The Tolix chair is woven with leather laces, a topsy-turvy table has a glass bottom, furniture inspired by plate racks – German designer Sebastian Herkner shows us how to put the fun back into everyday products.
Earlier this year, German designer Sebastian Herkner was awarded the winner of the ‘Young Design Talent of the Year’ at the 2015 EDIDA (Elle Deco International Design Awards). This accolade is one of many – an indication of the popularity and prolificacy of this young designer.
Born in 1981, Herkner studied product design at the HfG Offenbach am Main (Offenbach University of Art and Design), focusing his studies on designing objects and furniture, he combined new technology with traditional craftsmanship. While still a student, Herkner interned with Stella McCartney in London, the experience polishing his innate sense of design.
Herkner founded his design studio in Offenbach am Main in 2006 and has since designed for brands such as Moroso, Rosenthal, ClassiCon and others. He has designed furniture, lighting, products and interiors.
Herkner’s designs stand out from the crowd thanks to the beautiful blend of traditional craft and colour with modern textures and materials. Take for example the beautiful Banjooli range for Moroso’s M’Afrique collection. These elegant and colourful chairs are made using woven threads normally used for fishing nets.
The designs are handwoven and each chair is different, “human in their perfections and flaws.” This chair, and particularly the shape of its armrests, is inspired by the mating dance of male ostriches – banjooli in Wolof language – who stretch out their wings to show off their beauty to the female.
The Kate Chair (2007) is an elegant update to the traditional wing chair. By using new materials and an over-sized back, the familiar design gets a fresh look. The Clip Chair (2011) is a simpler design “made without wasting any material in the production process.” The ‘clip’ shows up in a contrasting colour where the arms of the chair meet the backrest. It’s all in the details.
The Arnhem Sofa (2012) seems innocuous at first glance. The multifunctional design allows the sides and back to be raised to three different heights making it a super option for a cosy, private space. In contrast, the Coat for Moroso (2012) is an armchair available in ice-cream hues and is inspired, of all things, by children’s socks. There’s also a Coat Sofa (2013) that follows the same principles.
The playful design of the Ala range (2015) was inspired by plate-racks. The backrest in the furniture becomes a protective shell for the user. It sits comfortably, much as a plate would, on a plate rack. Also pretty funky is the new Pipe collection for Moroso (2015), which is inspired by, well, pipes. The final product is a fun yet comfortable range of furniture that will bring out your inner child.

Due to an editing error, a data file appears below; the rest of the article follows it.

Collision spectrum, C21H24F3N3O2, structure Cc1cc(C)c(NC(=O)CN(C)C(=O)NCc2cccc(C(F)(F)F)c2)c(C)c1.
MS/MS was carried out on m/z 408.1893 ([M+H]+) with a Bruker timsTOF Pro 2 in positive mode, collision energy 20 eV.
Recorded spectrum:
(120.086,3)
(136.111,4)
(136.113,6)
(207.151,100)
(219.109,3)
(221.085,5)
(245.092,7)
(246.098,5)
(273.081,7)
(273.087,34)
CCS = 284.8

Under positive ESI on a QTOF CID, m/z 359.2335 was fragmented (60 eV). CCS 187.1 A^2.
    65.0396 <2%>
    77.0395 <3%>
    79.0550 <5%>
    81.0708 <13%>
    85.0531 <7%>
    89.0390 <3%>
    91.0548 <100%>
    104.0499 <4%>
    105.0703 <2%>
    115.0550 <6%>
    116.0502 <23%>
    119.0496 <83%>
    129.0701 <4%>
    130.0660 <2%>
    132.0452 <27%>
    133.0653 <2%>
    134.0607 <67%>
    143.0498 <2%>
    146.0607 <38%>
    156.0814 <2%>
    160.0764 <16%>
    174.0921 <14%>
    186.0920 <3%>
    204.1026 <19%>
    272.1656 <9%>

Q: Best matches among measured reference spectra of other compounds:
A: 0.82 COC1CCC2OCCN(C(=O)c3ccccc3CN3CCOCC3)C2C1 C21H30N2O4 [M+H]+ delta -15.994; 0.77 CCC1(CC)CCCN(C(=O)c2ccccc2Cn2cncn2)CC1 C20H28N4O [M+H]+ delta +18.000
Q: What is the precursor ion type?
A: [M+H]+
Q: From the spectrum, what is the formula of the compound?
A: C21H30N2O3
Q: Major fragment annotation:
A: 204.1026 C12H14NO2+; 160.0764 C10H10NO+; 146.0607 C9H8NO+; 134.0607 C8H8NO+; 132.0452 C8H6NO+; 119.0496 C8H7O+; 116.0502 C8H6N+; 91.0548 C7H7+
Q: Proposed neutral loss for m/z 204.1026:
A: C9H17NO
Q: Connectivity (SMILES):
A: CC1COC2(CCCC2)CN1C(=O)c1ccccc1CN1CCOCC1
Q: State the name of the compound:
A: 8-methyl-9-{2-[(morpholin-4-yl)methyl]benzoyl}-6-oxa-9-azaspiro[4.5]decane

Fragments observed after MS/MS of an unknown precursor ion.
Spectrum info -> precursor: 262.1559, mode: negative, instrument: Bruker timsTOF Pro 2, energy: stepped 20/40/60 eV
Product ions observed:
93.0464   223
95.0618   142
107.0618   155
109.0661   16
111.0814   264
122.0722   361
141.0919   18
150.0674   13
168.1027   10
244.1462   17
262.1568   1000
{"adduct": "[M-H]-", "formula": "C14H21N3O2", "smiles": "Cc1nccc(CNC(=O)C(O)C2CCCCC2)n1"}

To celebrate the iconic Tolix chair’s 80th anniversary, Herkner reimagined it as the Paradigm for Tolix, where the chair got a festive dose of woven jewellery. Leather laces of different colours were woven onto the chair giving it the perfect combination of industrial chic and traditional craft.
Other Herkner designs for furniture include the Alwa side tables for Pulpo (2015) with a mouth-blown table top; the Neon side tables made from onyx and acrylic (2014); the topsy-turvy, yet beautiful Bell table (2012) with a coloured glass base and a metal table-top and the Salute (2013), a table for one. A new version of the Salute has just been released in May 2015.
The Container tables (2014) are stylish and sexy, the shape and texture old and new at the same time. Made out of the rapidly-vanishing mercury glass, the containers are shaped like traditional plastic ones. Mercury glass was once pretty common, but is now increasingly difficult to find. Herkner finds this dichotomy interesting – what was common is now rare, what once was ordinary is now special.
Herkner’s designs for lighting include the Bell light (2013) with interchangeable lampshades; the Oda (2014) which is a large floor light, a “reservoir of light”; the Nebra pendant lighting with its pan-like spherical shape and the new Lyra lights (2015) that are contemporary replacements for your string of fairy-lights.
Herkner’s interest in other cultures reflects in products such as the elegant traditional baskets created in collaboration with Zimbabwe (Fara and Pamwe, 2015). Working with rural craftspeople, the baskets were given contemporary patterns and a new bicolour look. Other interesting designs include the minimalist Compagno (2015), a trio of small, smooth objects representing the earth, water and wind. “Our aim was to get small scaled objects which you can take with you like a talisman.”
At Studio Herkner, the accolades pour in with regular frequency, as do their sleek designs. Sebastian Herkner brings a rare sensitivity to everyday products and the design world has much to look forward to from this young designer and his talented team.
Text By Chryselle D’Silva Dias
Photographs Courtesy The Designer